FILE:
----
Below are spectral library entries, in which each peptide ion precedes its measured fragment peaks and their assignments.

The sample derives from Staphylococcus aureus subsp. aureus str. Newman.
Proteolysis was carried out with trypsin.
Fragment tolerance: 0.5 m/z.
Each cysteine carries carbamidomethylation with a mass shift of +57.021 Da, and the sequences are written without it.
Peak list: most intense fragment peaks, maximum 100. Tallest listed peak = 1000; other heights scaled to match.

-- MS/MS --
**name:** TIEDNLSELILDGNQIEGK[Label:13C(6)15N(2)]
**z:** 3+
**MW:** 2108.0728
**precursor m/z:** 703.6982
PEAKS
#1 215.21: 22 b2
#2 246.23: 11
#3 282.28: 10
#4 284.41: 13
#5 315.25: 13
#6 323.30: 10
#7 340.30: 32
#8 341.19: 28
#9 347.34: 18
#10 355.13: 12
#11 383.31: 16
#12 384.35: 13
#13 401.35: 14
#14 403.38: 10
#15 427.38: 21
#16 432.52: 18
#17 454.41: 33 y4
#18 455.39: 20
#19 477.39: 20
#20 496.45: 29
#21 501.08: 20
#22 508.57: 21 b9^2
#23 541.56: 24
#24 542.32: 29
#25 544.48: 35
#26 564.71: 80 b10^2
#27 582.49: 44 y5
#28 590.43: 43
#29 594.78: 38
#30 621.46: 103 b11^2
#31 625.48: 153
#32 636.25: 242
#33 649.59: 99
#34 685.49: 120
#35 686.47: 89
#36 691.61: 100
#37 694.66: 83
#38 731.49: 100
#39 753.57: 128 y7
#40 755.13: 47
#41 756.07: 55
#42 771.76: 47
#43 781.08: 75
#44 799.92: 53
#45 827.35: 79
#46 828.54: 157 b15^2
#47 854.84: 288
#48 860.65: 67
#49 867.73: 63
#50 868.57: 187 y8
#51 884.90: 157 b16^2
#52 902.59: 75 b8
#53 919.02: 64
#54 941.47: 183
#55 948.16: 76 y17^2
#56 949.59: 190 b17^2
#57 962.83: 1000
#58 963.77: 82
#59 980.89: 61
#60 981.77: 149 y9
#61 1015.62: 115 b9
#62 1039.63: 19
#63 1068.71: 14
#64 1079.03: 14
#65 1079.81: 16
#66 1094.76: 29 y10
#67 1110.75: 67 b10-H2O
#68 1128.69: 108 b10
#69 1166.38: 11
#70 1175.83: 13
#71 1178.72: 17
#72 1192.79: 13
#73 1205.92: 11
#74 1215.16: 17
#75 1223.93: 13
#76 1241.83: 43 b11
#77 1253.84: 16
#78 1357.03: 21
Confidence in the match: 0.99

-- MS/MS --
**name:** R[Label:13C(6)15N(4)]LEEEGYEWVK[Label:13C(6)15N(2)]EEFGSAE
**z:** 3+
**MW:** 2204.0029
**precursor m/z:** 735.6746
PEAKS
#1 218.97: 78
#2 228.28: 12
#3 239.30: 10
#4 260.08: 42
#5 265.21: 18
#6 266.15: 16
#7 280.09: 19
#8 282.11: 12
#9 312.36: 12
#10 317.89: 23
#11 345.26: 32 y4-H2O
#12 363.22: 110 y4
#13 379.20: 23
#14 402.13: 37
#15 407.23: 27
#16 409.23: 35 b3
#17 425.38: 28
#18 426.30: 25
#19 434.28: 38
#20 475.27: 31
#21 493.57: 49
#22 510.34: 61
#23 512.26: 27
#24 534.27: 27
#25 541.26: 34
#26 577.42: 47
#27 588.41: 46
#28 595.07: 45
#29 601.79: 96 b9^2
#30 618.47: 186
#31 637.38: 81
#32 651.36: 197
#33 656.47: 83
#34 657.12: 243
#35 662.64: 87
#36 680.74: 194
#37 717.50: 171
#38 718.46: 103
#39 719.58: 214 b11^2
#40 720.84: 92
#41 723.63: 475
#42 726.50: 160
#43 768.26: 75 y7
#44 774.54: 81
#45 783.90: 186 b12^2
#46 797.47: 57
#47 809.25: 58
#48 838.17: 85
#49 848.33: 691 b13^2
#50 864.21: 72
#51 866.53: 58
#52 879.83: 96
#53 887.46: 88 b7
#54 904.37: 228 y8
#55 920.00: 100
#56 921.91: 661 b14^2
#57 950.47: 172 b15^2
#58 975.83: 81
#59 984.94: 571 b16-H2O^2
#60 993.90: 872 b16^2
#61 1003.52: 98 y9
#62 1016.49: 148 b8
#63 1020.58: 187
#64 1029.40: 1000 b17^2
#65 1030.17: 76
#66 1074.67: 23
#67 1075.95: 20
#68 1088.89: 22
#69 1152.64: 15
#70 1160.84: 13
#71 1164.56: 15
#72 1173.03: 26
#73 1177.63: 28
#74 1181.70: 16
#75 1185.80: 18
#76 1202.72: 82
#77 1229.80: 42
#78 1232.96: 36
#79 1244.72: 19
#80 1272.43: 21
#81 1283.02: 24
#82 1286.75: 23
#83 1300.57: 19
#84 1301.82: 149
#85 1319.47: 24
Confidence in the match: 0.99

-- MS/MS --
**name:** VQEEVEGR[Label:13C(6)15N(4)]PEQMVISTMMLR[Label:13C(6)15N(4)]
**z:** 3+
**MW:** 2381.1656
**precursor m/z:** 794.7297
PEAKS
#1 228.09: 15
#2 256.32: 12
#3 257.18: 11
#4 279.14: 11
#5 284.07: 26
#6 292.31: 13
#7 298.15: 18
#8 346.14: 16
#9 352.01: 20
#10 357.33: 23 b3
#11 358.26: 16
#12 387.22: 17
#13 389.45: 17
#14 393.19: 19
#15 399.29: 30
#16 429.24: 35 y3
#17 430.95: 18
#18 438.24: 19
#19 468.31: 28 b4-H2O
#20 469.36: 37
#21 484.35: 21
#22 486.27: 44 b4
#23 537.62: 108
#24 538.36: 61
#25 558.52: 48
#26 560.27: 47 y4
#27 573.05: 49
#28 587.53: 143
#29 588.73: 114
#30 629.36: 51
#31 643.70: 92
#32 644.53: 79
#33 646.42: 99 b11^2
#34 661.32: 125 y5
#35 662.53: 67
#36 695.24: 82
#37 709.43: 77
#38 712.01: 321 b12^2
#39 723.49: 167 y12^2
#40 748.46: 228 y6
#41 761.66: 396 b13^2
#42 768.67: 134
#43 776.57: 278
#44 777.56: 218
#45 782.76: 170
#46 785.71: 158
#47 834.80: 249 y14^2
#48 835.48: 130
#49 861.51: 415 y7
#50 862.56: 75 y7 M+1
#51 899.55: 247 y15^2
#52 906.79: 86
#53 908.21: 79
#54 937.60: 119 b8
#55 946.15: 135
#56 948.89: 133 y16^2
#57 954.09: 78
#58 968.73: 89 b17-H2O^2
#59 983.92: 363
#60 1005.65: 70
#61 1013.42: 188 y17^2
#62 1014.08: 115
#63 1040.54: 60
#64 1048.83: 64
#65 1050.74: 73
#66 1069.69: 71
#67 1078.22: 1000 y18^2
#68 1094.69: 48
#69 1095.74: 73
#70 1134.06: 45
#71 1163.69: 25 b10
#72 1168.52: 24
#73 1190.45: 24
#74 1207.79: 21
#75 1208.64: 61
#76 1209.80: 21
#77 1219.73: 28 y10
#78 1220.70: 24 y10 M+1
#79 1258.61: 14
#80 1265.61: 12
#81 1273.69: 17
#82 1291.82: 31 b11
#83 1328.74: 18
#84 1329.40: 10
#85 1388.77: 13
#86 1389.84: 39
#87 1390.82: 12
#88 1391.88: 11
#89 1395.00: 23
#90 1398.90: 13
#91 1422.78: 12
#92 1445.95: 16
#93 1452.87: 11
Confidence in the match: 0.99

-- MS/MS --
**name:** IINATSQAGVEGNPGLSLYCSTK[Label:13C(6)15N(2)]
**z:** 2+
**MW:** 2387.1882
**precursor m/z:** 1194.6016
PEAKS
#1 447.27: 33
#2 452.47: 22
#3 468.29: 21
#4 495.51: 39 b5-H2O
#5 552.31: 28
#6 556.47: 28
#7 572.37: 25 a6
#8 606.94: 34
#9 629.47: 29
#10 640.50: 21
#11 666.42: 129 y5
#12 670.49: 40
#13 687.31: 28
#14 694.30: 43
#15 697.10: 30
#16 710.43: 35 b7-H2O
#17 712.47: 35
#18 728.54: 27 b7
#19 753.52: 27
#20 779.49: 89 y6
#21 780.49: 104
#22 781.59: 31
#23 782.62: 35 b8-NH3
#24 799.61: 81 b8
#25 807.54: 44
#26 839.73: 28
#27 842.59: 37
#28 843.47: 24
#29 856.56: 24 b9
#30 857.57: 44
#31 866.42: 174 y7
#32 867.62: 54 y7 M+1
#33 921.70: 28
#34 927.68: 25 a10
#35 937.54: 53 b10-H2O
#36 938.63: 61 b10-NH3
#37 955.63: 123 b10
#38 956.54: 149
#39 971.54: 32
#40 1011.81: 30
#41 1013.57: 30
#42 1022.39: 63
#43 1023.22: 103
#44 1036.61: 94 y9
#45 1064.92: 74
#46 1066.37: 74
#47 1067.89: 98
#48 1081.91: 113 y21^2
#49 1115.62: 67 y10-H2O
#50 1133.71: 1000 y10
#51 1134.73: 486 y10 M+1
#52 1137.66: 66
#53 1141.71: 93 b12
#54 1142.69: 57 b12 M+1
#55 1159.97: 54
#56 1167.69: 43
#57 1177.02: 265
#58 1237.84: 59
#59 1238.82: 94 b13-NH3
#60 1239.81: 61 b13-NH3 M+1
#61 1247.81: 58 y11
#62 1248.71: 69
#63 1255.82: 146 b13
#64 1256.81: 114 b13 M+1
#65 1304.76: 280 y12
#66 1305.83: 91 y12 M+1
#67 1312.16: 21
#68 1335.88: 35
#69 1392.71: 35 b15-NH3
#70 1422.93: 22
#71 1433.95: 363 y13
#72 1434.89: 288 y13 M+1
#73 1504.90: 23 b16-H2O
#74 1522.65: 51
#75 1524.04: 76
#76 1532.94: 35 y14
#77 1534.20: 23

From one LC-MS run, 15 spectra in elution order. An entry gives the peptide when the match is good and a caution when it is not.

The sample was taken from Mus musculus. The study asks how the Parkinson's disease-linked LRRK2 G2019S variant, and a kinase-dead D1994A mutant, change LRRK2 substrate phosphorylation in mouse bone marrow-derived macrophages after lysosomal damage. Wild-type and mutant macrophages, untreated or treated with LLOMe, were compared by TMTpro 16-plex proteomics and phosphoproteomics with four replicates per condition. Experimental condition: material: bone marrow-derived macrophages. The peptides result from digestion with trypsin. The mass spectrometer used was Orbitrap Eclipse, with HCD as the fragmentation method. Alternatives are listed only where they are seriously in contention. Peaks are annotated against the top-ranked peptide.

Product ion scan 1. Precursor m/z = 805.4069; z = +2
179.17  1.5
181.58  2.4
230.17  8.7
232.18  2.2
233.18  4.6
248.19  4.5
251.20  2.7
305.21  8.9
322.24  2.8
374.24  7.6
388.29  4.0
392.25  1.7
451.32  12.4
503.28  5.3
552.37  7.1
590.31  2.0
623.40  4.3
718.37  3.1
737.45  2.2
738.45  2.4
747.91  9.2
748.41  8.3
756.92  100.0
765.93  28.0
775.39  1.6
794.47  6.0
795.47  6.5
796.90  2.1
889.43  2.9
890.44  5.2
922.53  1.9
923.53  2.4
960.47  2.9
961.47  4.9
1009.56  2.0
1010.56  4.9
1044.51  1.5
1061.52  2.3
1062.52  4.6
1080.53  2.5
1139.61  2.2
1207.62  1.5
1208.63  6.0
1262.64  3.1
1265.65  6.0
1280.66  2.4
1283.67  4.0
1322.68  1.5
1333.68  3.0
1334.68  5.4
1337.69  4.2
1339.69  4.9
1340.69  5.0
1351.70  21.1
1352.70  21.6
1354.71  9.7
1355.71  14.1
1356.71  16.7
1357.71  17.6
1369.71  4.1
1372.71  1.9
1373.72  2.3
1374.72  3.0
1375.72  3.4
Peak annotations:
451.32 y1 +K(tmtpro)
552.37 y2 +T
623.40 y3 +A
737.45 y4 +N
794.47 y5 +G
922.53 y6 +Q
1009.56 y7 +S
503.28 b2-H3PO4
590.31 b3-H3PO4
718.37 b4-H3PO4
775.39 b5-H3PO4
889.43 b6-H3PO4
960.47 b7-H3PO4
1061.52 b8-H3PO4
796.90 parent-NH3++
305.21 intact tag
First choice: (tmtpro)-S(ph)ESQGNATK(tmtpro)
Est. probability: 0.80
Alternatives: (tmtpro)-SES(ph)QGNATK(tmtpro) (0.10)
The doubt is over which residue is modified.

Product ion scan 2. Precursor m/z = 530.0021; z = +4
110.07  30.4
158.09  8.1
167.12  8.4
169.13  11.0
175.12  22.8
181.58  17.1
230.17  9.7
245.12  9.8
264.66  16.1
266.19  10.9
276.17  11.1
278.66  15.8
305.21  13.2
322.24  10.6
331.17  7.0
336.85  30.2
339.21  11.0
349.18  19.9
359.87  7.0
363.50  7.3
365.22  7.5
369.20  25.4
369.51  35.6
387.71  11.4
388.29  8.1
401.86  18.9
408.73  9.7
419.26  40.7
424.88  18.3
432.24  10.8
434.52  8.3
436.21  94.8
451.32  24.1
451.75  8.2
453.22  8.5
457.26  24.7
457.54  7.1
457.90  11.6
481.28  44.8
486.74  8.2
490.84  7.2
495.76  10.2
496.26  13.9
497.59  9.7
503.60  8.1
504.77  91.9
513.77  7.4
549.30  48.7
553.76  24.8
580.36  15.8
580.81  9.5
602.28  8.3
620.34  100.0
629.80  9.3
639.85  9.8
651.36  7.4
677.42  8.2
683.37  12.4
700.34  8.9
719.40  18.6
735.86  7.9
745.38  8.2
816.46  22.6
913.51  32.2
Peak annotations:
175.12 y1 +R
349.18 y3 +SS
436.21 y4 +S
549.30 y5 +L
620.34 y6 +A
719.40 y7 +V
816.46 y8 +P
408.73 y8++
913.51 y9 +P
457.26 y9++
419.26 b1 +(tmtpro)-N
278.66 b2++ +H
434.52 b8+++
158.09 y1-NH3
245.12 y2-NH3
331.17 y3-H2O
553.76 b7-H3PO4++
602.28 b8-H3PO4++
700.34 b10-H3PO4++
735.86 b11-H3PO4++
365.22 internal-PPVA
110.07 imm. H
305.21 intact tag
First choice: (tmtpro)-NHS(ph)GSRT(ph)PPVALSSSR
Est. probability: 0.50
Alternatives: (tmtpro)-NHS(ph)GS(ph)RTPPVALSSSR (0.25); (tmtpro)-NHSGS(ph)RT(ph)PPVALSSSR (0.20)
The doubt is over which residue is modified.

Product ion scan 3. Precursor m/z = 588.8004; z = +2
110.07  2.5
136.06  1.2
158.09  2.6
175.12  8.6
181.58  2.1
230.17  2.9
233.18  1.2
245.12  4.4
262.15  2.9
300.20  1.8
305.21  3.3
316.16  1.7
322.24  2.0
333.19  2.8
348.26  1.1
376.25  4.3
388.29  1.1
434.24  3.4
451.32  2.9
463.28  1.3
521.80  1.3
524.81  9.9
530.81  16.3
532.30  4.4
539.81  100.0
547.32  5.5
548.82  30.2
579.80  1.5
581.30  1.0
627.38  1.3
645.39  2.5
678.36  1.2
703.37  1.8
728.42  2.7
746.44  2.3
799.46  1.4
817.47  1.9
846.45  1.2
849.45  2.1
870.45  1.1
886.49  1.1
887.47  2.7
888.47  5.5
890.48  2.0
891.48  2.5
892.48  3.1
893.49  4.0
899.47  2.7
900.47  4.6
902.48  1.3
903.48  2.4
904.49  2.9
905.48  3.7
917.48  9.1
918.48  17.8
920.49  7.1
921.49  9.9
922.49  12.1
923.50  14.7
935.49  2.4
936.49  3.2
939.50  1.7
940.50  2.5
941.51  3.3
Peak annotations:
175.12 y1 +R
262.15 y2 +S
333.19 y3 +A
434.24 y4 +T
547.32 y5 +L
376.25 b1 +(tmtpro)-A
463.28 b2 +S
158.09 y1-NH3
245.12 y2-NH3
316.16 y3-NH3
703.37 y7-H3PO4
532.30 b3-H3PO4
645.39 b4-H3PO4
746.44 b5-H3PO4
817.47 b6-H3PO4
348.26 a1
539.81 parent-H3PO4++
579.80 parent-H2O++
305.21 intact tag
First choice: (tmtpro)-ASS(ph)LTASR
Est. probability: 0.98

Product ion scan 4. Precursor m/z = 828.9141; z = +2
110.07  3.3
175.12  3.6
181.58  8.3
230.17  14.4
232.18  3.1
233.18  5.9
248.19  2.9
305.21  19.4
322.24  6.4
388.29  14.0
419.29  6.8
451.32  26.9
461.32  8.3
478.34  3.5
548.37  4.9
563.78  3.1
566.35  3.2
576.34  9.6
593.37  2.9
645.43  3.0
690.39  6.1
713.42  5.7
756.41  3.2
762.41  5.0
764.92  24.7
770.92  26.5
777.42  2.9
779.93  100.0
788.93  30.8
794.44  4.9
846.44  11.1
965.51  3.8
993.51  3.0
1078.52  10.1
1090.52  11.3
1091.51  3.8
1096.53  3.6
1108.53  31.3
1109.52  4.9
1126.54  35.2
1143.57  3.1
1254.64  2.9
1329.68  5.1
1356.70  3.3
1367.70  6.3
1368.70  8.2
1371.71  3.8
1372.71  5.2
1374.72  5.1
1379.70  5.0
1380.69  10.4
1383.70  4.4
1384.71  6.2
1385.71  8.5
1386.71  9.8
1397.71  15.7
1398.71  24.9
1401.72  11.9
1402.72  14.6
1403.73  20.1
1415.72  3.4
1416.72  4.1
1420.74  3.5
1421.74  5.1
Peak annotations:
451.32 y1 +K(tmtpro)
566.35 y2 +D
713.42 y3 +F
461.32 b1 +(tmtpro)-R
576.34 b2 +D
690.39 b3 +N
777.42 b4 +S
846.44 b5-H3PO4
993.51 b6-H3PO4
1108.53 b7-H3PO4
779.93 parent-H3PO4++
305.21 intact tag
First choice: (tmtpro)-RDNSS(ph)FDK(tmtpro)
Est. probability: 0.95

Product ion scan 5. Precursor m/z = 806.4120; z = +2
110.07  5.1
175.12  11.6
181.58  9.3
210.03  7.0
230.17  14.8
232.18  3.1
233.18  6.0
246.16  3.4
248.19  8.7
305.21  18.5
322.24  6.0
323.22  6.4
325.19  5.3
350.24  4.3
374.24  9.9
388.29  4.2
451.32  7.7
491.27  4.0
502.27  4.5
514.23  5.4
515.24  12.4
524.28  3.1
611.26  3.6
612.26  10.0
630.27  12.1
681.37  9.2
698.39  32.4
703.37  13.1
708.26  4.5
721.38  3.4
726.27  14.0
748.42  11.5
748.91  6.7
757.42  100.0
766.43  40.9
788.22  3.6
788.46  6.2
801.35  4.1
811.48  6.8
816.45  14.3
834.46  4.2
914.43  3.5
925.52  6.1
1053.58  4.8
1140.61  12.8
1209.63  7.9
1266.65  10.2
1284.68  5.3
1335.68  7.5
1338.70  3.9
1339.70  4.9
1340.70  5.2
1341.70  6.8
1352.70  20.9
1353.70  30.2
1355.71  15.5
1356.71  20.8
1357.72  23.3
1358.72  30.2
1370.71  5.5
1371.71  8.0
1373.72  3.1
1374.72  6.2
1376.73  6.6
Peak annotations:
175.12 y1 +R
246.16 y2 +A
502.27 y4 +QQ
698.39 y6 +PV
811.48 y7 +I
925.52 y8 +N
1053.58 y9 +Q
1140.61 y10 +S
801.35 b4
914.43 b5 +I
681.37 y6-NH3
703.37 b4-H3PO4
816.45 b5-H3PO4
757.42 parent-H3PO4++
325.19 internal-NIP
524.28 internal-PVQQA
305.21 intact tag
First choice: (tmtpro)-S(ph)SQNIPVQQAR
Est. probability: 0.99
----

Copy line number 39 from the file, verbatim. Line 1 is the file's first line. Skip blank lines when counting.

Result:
#27 582.49: 44 y5